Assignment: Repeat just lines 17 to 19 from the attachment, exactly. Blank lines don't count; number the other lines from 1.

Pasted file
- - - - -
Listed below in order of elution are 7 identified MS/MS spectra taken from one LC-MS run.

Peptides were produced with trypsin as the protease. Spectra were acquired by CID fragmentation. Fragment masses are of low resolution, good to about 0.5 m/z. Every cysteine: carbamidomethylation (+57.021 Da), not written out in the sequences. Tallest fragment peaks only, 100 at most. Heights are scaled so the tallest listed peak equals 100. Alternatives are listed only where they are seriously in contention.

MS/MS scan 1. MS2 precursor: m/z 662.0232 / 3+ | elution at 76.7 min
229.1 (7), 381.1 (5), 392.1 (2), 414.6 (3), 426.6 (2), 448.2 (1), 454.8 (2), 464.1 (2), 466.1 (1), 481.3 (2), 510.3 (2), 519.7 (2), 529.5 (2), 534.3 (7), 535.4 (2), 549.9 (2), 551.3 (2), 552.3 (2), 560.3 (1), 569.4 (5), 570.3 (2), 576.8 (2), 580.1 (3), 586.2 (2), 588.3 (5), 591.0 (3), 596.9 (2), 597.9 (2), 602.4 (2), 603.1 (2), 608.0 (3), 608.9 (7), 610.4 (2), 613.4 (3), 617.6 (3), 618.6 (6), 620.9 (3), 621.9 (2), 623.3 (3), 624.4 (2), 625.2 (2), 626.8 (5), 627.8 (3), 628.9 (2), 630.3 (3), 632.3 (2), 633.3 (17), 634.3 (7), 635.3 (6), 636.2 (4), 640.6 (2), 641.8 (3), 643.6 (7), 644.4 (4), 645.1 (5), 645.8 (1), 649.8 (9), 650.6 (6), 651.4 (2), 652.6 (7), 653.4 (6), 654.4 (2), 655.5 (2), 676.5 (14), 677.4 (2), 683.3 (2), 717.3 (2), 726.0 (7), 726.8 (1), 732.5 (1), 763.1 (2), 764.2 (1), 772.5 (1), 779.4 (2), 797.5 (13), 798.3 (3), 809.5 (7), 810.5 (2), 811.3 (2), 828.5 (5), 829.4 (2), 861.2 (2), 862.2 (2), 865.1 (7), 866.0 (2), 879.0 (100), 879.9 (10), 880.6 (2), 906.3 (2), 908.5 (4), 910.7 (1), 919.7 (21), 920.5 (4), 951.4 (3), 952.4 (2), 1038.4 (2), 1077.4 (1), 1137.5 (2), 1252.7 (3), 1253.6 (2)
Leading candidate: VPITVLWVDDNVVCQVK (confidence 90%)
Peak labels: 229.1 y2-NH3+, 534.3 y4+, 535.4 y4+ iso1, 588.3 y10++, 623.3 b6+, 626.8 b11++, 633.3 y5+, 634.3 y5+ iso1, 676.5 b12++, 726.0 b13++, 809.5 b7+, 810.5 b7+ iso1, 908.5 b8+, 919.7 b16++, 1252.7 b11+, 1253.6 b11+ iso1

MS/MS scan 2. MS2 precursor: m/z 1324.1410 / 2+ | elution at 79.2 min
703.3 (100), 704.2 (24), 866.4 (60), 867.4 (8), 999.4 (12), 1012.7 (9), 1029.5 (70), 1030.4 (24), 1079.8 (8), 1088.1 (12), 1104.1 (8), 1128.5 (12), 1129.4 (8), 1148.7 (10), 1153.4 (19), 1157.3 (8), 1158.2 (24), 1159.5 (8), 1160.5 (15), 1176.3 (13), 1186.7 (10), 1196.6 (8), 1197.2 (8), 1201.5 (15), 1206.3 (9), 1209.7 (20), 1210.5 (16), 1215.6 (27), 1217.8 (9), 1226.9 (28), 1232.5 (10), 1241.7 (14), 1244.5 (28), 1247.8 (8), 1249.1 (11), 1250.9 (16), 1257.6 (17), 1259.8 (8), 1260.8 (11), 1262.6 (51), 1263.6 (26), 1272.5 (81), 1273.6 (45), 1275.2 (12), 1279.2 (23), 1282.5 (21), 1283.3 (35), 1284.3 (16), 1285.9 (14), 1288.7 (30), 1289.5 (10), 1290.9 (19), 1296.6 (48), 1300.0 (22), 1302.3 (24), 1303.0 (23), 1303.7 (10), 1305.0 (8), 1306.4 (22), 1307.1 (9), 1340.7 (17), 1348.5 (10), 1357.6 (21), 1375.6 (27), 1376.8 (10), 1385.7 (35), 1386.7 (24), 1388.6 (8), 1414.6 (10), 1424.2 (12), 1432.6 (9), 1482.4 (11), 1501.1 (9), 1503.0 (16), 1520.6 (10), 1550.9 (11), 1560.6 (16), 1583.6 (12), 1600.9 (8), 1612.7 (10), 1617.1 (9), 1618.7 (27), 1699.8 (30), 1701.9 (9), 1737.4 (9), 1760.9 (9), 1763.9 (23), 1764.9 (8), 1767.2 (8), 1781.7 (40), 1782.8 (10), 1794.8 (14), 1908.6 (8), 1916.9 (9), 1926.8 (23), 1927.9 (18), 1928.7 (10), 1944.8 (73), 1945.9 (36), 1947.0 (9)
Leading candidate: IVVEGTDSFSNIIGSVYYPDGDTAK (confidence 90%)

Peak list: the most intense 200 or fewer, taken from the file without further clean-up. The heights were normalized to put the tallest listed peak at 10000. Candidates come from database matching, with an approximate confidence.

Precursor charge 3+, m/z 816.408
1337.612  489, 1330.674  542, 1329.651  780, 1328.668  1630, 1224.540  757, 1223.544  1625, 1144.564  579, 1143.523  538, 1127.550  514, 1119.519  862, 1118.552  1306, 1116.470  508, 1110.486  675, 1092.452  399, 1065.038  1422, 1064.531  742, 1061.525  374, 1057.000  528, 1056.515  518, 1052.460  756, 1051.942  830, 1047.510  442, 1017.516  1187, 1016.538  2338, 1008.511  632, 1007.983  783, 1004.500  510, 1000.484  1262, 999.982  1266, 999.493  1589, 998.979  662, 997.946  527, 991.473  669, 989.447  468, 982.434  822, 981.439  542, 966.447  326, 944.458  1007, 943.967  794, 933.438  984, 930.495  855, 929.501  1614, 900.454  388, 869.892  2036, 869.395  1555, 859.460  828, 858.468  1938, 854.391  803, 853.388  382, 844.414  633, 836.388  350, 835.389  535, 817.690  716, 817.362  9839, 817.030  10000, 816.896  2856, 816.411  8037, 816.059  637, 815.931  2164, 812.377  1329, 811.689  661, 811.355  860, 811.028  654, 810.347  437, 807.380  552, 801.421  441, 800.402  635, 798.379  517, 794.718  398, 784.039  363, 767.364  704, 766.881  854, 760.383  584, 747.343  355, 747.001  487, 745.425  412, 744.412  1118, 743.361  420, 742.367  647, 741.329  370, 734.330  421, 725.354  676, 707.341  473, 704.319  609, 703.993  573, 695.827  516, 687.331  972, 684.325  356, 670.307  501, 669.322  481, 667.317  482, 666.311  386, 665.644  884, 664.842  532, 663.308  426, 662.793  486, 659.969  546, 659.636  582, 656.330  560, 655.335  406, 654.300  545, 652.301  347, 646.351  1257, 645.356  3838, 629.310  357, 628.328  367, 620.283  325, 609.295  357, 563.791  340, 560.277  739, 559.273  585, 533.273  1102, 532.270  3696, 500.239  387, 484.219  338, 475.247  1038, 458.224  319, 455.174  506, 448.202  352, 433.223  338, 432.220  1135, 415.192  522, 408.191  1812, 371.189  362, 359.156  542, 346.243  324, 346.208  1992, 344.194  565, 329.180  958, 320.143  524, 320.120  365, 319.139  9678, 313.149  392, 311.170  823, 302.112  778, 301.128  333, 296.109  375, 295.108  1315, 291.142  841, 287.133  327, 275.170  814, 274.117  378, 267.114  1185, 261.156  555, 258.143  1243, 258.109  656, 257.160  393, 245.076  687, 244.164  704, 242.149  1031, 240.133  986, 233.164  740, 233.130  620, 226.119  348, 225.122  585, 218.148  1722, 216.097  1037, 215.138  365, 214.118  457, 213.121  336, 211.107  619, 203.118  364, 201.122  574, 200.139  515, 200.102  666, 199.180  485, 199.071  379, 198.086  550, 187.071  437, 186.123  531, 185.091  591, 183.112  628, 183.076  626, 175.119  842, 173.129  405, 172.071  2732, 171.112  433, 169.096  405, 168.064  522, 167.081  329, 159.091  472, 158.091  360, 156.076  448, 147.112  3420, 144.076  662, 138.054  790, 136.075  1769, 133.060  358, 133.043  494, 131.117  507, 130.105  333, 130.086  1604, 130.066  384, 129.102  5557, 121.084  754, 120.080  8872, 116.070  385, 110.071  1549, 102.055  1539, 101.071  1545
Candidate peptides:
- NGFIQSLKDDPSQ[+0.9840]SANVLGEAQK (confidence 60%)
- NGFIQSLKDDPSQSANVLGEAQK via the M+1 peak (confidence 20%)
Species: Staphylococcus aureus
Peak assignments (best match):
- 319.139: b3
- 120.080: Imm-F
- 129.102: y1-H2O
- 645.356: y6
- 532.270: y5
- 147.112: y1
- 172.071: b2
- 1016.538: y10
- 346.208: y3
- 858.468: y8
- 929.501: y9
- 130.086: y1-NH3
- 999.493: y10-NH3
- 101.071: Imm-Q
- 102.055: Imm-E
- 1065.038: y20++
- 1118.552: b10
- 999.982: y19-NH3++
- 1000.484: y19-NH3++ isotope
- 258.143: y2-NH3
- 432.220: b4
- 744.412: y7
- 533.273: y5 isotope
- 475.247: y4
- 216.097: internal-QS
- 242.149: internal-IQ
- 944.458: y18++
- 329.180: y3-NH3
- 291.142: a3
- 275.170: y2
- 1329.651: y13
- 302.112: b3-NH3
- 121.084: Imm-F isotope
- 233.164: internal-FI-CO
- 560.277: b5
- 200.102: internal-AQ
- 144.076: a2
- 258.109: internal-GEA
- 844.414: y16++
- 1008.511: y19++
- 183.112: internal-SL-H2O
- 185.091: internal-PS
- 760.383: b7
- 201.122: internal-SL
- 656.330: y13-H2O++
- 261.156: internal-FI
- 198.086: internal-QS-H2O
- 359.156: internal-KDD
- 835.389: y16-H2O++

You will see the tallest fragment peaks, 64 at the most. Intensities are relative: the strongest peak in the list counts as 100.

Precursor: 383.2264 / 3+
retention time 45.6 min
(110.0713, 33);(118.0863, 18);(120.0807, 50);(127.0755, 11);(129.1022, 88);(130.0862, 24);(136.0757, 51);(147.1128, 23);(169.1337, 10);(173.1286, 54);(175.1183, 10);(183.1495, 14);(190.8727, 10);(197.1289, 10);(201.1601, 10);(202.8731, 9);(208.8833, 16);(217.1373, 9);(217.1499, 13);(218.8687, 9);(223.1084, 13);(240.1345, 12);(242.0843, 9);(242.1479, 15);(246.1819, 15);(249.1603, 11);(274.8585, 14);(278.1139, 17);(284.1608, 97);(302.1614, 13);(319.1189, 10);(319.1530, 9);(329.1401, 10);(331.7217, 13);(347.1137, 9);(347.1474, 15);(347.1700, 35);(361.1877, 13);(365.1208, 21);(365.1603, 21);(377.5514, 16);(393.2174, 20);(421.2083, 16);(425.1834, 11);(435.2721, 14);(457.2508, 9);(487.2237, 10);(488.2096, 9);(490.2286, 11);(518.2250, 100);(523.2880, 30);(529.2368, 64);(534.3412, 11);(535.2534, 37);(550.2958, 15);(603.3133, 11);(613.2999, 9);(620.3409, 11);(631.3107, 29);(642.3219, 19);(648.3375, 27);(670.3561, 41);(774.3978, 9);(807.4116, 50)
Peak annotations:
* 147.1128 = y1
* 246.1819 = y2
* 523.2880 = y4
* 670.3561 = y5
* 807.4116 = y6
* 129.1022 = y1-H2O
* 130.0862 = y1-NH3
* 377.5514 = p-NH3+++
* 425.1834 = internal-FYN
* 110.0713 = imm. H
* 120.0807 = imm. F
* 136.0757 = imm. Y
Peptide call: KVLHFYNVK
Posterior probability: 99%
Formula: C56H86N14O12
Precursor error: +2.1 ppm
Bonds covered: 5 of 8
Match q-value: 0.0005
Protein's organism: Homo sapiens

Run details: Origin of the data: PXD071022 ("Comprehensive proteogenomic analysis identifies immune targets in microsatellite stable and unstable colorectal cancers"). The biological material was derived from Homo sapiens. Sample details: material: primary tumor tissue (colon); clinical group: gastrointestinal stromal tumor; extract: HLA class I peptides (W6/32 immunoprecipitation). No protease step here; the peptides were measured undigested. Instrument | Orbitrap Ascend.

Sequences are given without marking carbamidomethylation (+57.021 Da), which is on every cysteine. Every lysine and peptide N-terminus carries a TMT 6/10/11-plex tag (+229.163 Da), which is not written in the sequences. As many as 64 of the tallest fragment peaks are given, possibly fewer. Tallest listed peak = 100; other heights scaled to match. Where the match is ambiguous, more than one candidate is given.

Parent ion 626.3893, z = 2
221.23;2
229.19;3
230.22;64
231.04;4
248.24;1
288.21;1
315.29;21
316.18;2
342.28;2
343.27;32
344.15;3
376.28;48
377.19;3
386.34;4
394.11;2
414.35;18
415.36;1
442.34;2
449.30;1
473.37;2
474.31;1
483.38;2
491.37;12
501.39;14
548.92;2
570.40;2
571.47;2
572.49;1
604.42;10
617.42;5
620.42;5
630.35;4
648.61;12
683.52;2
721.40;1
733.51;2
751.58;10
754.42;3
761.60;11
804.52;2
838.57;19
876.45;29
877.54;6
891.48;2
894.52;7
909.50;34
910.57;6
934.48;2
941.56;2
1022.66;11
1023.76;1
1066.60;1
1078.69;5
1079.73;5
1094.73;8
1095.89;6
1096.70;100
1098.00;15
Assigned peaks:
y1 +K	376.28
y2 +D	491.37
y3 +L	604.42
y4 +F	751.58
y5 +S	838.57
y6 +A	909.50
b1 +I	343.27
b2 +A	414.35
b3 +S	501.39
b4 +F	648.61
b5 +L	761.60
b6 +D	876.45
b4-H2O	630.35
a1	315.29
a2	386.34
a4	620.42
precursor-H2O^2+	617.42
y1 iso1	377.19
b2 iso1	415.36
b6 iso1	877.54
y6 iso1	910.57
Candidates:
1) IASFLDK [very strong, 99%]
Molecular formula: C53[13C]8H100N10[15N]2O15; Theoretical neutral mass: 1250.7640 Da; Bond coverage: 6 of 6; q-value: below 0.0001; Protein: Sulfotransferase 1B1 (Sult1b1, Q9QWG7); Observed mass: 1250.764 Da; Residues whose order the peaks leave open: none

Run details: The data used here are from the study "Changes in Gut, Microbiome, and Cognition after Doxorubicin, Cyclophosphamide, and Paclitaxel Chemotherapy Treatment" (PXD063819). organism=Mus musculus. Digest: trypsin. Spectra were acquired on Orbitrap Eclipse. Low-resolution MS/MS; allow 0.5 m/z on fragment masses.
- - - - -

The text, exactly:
Peak assignments (best match):
- 319.139: b3
- 120.080: Imm-F